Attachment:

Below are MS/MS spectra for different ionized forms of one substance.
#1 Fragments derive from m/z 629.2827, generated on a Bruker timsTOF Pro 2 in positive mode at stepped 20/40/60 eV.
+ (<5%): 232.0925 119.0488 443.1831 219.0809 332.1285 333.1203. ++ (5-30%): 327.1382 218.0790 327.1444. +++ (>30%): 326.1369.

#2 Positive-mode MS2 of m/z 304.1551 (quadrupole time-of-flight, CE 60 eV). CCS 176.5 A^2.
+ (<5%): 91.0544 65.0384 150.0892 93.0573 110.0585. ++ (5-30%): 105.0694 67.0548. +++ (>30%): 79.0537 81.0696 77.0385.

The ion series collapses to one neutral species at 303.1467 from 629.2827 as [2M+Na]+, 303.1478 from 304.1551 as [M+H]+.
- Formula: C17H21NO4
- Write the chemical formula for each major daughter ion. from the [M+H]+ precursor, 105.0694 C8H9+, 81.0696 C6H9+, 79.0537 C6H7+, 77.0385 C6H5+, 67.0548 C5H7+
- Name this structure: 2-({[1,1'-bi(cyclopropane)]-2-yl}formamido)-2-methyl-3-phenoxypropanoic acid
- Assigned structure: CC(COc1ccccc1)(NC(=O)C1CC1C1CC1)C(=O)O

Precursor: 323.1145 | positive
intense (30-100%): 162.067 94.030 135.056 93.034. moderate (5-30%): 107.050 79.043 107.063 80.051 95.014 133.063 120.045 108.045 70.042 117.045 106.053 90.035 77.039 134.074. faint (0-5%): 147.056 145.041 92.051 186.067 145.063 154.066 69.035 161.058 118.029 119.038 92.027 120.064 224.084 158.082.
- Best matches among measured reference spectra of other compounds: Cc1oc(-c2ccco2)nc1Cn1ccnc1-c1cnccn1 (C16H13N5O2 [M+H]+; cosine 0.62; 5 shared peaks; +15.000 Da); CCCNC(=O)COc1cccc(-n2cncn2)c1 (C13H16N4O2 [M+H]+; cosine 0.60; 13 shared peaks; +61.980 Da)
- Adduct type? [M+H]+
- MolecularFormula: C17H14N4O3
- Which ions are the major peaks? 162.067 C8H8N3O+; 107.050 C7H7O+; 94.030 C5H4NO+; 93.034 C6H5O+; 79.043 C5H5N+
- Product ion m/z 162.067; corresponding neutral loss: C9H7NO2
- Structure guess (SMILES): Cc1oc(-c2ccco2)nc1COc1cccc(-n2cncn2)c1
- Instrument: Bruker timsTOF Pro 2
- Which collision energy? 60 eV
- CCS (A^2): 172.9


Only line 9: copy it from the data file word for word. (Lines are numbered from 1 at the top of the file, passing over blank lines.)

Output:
- Name this structure: 2-({[1,1'-bi(cyclopropane)]-2-yl}formamido)-2-methyl-3-phenoxypropanoic acid